Synopsis

Creating a customized version of bootstrap using .less. Overriding base bootstrap styles explained! Can also use .sass instead of .less. But the bootstrap peoples support the .less version directly

Background

What is bootstrap: https://getbootstrap.com/

 

We currently use the bootstrap-less NPM Package.  

 

Less is a “precompiler” language used to define css styles in a programmatic way to reduce redundancies and hopefully make css more maintainable.

 

What is LESS: http://lesscss.org/

 

We mainly just want to import only the bootstrap .less files containing only the features we use, into our own custom version of Bootstrap

 

Usually located:  …\client-assets\less\bootstrap-custom.less

*And thus this file acts as a wrapper for bootstrap AND a place to put custom theme style definitions, optionaly.

 

This file starts with the aforementioned import statements.

 

// Core variables and mixins

@import "../../node_modules/bootstrap-less/bootstrap/variables.less";

... blah blah

 

// Core CSS

@import "../../node_modules/bootstrap-less/bootstrap/scaffolding.less";

... blah blah

 

Then below that, we can apply any “overrides” of the bootstrap .less code or, alternatively, regular CSS code definitions that will override the same definitions declared in the final compiled bootstrap-custom.css file.

 

*That way we don’t touch the original bootstrap source code.  Which will make is seamless for us to drop new versions of bootstrap when they become available.

 

Then later in the file we have:

Ex. less overrides

// Navbar links

@navbar-default-color: #fff;

@navbar-default-link-color: #fff;

 

These are actually originally declared in the node_modules\bootstrap.less\bootstrap\variables.less

When both of these files are compiled by a GULP command, they will be regular css.

And our less overrides (since they appear later in this file) will win out.

Also for regular CSS, later css declarations win over prior declarations with the same name

 

Also later in the file:

Ex.

/*Bootstrap Forms Overrides*/

// override .horizontal-form .control-label to be left aligned

.control-label {

   text-align: left !important;

}

When referencing CSS Stylesheet files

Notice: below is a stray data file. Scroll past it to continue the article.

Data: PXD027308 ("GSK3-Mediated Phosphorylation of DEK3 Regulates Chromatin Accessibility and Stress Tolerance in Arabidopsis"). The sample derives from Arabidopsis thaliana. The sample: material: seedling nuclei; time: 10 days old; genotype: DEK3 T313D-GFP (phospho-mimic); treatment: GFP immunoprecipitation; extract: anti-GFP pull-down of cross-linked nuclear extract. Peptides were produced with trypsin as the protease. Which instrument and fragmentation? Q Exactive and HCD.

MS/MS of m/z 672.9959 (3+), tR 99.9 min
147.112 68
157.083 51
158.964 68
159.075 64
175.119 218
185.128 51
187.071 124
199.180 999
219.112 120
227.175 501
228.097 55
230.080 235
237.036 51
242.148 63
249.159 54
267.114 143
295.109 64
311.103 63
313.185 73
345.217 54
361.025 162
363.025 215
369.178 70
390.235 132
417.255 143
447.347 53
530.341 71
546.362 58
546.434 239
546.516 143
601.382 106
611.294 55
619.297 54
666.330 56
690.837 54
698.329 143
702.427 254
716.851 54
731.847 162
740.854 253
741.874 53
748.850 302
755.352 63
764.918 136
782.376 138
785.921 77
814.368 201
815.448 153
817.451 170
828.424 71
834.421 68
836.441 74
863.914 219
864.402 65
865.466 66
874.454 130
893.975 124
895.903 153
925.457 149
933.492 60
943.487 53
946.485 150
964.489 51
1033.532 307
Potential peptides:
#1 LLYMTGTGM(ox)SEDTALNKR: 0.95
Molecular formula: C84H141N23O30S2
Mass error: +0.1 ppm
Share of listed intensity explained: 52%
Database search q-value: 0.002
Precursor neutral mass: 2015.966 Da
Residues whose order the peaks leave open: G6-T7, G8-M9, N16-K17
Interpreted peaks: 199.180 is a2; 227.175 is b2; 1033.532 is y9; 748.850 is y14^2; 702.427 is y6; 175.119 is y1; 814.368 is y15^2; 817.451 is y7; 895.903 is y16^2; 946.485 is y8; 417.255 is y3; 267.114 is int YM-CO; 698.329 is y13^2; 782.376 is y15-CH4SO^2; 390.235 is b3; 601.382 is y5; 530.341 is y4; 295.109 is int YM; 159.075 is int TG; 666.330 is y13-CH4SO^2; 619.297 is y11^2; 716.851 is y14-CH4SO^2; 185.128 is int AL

Ex.  in the our template _layout.cshtml file or index.cshtml you can declare the following css stylesheets in this order.

 

<link href="~/css/bootstrap.css" rel="stylesheet" asp-append-version="true" />

<link href="~/css/bootstrap-custom.css" rel="stylesheet" asp-append-version="true" />

 

Style Definitions in later files (i.e. bootstrap-custom.css) will always win out.

 

But in our case, our gulp command will actually combine all the imported bootstrap .less files and our bootstrap-custom.less file AND output 1 file that we’ll reference in _layout.cshtml

 

So if a developer modifies the bootstrap-custom.less file, when they are done, they should immediately run in the command line: gulp less

 

This will compile the less and output a .css file in the wwwroot\css folder with the same name:  bootstrap-custom.css

 

Then we ensure we have the reference to our 1 compiled .less file in our html code:

 

<link href="~/css/bootstrap-custom.css" rel="stylesheet" asp-append-version="true" />

 

This process could be enhanced further, and be run on a build server for Continuous Integration/Delivery with your Build Software of choice.  We've used Jenkins.  Can have it dynamically inject the css link into your html file at this time as well. 

If you're a Visual Studio co-dependent like I am, then you live and breath website development from within this code editor environment.  And you may have had aspirations of using something a little more lightweight like Sublime (a little further back perhaps) , Jet Brain's Webstorm, or even Visual Studio Code.  Cuz that's what he cool kidz talk about.  But after the initial excitment of spinning up a new code editor up, do you feel like you're spending way more time staring at the screen rather than coding some code. 

Coding MFucker!

Then itching to get back into your programming comfort zone.  I've been there.  No shame, no judging here.   Although I'm pretty mean with Markdown in some Visual Studio Code - hey it's a start!

Anyways, as I'm doing more and more .Net Core Development (v 2.1 at the time of writing), getting a feel for the ins and out,  I'm everyday peeling myself away from the web server familiar of IIS and it's little cousin IIS Express.  And turning to running the Core .exe process directly.  Known as Project in the...um... project properties.  

Breaking it down now.

 The 3 types of Dev "Web Servers" that you may encounter in .net Core:

  1. Project
    1. Under the hood, running this will call the the command “dotnet run”  (and few other commands internally) from .Net Core Command Line. The result is that this will launch the Kestrel web server.
  2. IIS Express
  3. Local IIS (the classic, baby
    1. Will generate a web.config
    2. Make sure place this web.config in your .gitignore file as it’s more a local user setting thing now

For .net Core projects Local IIS support has to be added into Visual Studio 2017. It's not built in like it is for .Net Framework projects. I'll cover this in a follow up Post.

In your web project's "Properties -> Debug" settings you can create Profiles for these web servers that update a local launchSettings.json file. Here's what it looks like:

web-server-project.PNG

web-server-express.PNG

web-server-iis.PNG

Note: You can create New and Delete profile to the right.

When F5 Debug within Visual Studio, make sure correct Profile is selected at the top!

vs-server-chosen.PNG

Sources:

https://docs.microsoft.com/en-us/aspnet/core/fundamentals/environments?view=aspnetcore-2.1

 

https://docs.microsoft.com/en-us/dotnet/core/tools/dotnet-run?tabs=netcore21

https://exceptionnotfound.net/working-with-environments-and-launch-settings-in-asp-net-core